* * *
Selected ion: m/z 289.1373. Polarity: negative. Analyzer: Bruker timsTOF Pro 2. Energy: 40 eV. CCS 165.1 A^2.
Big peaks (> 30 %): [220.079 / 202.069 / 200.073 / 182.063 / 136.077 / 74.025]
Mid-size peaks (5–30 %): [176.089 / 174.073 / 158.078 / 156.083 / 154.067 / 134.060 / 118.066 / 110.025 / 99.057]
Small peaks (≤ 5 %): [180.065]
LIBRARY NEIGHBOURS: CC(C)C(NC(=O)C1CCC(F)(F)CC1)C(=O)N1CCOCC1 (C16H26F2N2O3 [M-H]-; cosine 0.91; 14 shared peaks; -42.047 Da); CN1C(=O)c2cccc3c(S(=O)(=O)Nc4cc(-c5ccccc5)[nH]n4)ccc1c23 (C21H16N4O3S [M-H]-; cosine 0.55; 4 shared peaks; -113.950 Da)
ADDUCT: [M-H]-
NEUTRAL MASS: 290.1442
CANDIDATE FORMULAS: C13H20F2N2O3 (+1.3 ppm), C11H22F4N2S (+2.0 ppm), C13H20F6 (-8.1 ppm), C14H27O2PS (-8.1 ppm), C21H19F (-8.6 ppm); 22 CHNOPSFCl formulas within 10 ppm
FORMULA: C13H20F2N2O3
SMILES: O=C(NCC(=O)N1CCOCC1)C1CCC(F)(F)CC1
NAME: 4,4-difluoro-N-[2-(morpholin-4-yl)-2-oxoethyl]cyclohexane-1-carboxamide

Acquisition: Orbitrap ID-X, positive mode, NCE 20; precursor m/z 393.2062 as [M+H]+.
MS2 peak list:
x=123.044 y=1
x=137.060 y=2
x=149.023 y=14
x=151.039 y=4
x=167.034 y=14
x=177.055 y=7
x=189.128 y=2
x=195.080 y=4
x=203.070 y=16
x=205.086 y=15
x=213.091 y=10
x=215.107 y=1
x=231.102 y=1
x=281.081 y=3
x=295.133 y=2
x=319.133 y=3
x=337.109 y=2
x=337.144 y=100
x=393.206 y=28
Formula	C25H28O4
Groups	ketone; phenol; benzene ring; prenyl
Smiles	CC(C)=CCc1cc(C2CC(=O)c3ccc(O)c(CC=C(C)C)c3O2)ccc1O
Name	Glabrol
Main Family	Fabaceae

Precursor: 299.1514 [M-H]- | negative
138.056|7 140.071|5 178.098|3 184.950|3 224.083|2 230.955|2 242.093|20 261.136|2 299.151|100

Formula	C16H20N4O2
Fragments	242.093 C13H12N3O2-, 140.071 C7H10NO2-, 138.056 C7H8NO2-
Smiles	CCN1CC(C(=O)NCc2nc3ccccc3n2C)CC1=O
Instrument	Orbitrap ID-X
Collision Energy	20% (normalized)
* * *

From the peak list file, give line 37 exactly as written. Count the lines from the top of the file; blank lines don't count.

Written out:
Main Family	Fabaceae